Thursday, May 17, 2012

And The Skies Fell #10

This forgetting to post thing is becoming problematic. I will work on that.

Nothing witty to relate today. Just more fiction. :)

There was blood on his hands.  He could still feel it between his fingers, slick and cooling on his palms. That was new. 
            Vasil had done a dozen different jobs in Barad's service.  He'd gathered information, collected debts, and delivered messages that made it clear that ignoring them would be a mistake.  He worked on the river and on the docks, in the warehouse itself and traveling out to smaller settlements to pick up or deliver Barad's goods, but the one thing he hadn't done was kill a man.  Until today.
            It was worth it. That's what he told himself.  It was for Marina, to have her by his side again.  He'd made this bargain too quickly, eager for a simple solution to the problem he couldn't resolve alone. 
There was still blood on the stone of the balcony that led in to the audience hall.  Darkness made it hard to see but Vasil knew it was there. Spilled by his hand.  It was appropriate, somehow, that he'd ended up here again.  The bodies were long gone and the fighting at an end.  The mass that writhed against itself below him was made up entirely of Ajayi's army, those who'd come with them and those the goddess had recruited since.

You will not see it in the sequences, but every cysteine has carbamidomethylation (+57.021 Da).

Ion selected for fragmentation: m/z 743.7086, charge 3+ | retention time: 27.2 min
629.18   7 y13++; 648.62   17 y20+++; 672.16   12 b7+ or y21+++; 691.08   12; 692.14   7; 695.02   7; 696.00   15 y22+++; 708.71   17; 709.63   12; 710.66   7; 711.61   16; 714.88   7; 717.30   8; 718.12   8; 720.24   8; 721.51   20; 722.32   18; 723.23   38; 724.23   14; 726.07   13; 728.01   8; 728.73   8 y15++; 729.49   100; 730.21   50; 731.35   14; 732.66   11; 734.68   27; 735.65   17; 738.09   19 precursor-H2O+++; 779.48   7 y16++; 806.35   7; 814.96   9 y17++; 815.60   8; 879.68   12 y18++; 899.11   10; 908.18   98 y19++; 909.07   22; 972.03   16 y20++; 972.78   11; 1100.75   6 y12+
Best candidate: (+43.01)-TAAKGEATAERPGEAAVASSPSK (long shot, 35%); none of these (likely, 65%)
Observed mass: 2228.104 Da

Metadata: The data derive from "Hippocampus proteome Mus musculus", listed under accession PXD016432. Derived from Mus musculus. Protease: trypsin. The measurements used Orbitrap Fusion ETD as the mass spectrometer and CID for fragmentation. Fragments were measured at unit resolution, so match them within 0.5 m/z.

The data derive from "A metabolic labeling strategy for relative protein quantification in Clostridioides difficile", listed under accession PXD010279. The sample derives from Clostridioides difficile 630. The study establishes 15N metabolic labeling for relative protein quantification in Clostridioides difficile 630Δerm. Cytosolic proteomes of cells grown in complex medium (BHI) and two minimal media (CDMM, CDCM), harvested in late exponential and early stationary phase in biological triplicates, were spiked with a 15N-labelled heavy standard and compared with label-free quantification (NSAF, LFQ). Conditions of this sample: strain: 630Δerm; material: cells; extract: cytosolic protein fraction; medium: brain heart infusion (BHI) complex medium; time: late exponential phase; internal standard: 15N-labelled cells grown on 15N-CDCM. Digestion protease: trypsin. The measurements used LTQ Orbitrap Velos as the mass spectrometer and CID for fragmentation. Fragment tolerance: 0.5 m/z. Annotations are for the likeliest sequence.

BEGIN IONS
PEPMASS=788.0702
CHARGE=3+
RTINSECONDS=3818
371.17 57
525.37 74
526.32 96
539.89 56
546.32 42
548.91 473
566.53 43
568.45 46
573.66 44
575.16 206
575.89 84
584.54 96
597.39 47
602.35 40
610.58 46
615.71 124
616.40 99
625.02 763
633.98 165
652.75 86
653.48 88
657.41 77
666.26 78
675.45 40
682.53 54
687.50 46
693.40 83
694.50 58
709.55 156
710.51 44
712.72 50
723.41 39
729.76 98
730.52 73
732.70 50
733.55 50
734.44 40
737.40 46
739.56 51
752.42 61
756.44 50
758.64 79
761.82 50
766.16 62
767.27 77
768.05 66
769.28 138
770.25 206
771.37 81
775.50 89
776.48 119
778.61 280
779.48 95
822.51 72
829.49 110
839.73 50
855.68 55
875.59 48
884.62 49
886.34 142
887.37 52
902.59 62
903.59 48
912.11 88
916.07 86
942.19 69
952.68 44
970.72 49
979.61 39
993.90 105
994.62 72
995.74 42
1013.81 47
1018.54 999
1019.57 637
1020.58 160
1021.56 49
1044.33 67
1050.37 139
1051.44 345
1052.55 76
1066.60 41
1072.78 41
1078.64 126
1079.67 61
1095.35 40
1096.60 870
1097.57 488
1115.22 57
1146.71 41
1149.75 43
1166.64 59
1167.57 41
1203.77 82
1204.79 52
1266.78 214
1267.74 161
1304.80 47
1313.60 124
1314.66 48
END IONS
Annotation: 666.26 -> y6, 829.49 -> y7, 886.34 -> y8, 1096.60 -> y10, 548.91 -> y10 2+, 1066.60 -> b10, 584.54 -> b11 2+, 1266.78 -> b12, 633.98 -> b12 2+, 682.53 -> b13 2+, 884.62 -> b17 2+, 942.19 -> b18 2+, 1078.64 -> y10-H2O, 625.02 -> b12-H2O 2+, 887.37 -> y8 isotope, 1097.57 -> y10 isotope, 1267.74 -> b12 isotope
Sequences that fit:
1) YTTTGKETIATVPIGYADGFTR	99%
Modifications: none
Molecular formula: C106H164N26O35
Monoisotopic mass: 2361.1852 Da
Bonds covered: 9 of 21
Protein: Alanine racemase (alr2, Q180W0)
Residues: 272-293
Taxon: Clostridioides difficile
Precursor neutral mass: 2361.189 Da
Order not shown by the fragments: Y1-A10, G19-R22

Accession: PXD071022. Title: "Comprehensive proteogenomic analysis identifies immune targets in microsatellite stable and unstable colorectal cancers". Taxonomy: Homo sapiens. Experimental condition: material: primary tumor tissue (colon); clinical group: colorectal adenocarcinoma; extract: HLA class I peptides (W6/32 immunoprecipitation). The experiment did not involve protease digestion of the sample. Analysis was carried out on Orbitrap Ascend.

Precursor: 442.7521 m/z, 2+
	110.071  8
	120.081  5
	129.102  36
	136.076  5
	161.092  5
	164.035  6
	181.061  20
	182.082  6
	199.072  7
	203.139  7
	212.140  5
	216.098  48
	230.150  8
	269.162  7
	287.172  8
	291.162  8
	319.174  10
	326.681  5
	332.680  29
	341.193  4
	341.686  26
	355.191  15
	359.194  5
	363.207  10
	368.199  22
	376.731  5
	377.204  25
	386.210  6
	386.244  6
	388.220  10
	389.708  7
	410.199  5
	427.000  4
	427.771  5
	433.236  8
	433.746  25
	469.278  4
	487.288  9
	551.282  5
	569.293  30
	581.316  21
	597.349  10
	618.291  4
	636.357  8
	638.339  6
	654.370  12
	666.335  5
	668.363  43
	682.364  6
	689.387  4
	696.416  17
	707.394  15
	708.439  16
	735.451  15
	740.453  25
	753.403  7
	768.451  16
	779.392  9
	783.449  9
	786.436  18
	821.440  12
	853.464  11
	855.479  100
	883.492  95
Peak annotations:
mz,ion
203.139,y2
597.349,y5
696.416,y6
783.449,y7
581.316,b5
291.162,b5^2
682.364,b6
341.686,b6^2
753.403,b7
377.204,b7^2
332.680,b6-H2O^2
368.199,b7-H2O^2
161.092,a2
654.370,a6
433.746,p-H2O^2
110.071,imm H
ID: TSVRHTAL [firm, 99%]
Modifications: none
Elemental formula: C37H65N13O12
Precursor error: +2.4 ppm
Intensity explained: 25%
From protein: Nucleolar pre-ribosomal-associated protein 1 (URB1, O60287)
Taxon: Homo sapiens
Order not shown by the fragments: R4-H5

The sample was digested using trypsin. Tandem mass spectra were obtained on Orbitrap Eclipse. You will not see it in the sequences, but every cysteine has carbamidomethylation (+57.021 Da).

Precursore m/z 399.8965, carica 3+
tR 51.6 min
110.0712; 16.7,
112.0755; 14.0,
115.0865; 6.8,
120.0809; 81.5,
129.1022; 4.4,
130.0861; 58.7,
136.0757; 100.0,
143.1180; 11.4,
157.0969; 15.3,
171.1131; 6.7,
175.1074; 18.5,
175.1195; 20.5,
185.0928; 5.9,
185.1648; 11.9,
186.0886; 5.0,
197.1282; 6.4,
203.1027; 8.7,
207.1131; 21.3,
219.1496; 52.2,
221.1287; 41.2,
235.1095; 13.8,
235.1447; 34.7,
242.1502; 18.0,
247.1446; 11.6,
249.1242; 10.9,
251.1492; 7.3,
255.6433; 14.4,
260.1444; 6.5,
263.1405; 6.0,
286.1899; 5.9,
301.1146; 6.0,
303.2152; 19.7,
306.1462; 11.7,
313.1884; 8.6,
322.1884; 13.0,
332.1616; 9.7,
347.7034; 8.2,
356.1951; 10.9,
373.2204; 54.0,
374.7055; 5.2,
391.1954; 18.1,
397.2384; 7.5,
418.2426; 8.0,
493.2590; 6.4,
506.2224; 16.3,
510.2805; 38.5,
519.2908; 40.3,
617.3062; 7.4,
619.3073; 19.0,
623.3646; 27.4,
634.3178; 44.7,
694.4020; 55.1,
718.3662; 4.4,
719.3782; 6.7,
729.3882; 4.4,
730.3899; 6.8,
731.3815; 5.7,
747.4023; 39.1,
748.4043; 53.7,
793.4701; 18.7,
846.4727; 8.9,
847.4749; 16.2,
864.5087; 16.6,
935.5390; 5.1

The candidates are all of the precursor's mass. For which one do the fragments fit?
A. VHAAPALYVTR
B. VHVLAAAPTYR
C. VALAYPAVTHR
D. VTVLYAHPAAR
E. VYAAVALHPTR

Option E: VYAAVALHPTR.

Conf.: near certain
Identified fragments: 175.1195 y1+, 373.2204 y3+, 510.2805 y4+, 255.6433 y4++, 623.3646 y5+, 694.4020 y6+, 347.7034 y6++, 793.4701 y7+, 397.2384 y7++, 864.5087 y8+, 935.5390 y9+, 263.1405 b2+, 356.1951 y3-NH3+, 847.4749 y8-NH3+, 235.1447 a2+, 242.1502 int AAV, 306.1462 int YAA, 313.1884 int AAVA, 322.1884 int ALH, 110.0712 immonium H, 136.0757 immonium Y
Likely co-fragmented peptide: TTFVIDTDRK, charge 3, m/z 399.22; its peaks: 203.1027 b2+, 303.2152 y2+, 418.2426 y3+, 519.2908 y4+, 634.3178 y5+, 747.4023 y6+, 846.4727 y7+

It had been a long day. Several in a row.  With the skies never lightening to more than twilight now, it was hard to tell when one ended and the next began.  He'd lost track of how many had passed since he'd heard the dreaded news and his life had changed.


A new delivery had come down the river.  The warehouse was full of expensive goods and Barad called an impromptu party together.  Dock workers and boatmen were sprawled together now, the air full of rich smoke that made the world move in slow motion.  They didn't notice when he slipped away.  The people on the streets were beginning to drift toward their homes.  They didn't care that Vasil passed between them.  They were ready for an evening meal, sleep and dreams. 
Not so Vasil, who came alive at night, it seemed.  He was more awake than ever when the stars came out.  It was because he was an outsider, perhaps, born to a different rhythm in life.  Whatever the reason, he took advantage of it now. 
The sun disappeared beneath the horizon as he paced jauntily along roads that went from pitted and packed mud to cobbles. Vibrant bronzes and golds stretched across the sky like festival streamers, contrasting the far-off shadow of a silhouette that was Hightower. The rain had long since ended and he began to smile as a trace of rich purple crept in around the edges of nightfall.